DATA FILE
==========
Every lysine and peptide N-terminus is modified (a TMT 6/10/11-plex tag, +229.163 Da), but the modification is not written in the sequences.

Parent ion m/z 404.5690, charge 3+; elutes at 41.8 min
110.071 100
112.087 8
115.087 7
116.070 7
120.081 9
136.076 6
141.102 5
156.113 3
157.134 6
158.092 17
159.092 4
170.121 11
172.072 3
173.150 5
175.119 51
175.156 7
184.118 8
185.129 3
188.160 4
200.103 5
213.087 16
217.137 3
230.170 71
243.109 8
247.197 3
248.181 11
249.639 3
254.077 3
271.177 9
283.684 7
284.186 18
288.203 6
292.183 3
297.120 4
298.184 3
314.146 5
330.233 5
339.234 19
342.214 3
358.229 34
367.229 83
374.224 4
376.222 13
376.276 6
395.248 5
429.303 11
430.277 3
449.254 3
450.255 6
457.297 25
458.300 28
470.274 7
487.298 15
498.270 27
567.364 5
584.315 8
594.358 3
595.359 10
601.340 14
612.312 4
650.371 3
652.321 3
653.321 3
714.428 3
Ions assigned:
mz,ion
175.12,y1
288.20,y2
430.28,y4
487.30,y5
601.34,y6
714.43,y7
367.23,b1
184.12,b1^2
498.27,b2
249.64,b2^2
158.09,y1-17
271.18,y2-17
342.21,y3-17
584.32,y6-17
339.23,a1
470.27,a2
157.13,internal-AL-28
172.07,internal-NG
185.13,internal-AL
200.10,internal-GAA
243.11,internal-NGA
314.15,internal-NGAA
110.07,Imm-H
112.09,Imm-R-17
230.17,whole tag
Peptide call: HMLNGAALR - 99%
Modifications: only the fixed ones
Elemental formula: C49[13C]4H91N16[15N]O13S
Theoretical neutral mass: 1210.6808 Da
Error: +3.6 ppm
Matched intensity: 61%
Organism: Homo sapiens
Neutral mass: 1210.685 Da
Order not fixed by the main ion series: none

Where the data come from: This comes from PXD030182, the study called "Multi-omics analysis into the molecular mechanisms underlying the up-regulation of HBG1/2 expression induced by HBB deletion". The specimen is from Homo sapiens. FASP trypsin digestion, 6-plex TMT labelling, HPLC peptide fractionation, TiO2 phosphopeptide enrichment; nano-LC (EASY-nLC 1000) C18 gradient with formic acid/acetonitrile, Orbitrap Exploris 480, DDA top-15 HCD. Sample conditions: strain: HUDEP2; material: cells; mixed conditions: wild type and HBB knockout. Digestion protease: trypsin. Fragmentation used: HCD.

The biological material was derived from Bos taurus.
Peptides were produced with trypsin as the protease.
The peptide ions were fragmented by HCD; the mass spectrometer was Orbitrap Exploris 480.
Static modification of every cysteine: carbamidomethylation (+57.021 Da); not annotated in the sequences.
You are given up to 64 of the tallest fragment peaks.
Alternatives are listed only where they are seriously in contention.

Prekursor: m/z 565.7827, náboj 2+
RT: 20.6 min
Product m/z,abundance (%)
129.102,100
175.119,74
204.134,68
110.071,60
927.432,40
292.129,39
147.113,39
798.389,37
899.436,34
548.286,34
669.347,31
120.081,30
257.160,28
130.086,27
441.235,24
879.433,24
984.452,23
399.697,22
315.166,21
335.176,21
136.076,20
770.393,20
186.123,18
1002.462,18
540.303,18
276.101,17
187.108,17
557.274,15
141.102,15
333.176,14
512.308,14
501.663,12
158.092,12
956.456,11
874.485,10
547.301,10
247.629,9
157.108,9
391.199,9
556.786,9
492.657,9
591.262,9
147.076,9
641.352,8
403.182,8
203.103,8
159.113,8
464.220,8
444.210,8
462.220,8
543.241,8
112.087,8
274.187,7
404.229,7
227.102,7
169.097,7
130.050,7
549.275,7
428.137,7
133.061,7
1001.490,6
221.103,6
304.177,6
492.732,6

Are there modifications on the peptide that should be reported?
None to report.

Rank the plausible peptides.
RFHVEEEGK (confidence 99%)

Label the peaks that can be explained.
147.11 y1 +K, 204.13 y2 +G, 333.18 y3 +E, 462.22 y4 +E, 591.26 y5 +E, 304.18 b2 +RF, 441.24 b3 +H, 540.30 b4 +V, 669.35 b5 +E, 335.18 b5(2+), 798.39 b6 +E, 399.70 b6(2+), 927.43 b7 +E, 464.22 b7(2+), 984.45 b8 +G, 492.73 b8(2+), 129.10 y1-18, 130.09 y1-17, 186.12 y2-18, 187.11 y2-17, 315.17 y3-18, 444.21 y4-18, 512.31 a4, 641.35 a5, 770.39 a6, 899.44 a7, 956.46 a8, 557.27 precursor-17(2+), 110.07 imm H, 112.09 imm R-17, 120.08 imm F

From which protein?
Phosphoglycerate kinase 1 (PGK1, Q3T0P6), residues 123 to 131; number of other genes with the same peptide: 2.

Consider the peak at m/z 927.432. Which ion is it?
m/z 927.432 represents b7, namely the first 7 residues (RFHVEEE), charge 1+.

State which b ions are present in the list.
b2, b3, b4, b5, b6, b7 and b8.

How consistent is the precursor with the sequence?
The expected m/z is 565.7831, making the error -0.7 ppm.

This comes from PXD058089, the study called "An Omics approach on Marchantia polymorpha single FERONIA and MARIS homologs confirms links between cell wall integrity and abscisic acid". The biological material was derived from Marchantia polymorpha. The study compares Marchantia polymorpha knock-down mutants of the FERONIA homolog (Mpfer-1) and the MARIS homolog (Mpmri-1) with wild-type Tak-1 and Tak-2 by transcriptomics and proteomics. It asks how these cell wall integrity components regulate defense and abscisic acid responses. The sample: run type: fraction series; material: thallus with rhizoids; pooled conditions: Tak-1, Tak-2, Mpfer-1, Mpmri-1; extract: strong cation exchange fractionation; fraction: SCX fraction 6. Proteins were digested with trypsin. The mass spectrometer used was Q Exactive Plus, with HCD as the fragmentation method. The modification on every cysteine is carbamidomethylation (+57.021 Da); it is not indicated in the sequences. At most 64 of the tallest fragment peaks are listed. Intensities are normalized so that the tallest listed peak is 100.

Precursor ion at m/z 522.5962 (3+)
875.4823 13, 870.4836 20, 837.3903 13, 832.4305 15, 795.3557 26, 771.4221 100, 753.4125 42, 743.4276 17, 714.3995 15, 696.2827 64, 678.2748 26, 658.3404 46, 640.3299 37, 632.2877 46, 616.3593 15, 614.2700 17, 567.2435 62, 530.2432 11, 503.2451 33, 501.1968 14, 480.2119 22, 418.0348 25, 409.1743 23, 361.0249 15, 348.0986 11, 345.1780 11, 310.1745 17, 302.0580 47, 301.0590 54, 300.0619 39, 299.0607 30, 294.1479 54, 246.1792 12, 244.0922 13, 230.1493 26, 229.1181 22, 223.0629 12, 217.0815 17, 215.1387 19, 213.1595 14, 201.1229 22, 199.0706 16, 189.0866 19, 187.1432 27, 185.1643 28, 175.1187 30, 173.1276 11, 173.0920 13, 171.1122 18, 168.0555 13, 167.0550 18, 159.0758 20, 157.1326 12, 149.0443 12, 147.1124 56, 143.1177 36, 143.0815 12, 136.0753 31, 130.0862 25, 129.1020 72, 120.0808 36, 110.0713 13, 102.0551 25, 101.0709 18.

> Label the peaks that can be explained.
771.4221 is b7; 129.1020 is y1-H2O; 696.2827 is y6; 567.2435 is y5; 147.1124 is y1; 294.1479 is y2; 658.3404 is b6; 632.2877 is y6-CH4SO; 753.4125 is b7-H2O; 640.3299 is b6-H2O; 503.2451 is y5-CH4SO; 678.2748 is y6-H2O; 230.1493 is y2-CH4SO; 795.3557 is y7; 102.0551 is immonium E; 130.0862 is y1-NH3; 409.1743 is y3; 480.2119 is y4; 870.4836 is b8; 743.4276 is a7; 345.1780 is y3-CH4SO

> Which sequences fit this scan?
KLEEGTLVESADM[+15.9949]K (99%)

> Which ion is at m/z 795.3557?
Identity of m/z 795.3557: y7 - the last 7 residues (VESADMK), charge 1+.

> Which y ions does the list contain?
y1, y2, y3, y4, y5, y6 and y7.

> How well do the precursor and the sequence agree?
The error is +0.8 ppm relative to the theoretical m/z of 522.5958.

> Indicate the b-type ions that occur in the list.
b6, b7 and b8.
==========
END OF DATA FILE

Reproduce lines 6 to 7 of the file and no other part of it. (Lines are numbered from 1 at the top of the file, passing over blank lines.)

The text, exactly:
116.070 7
120.081 9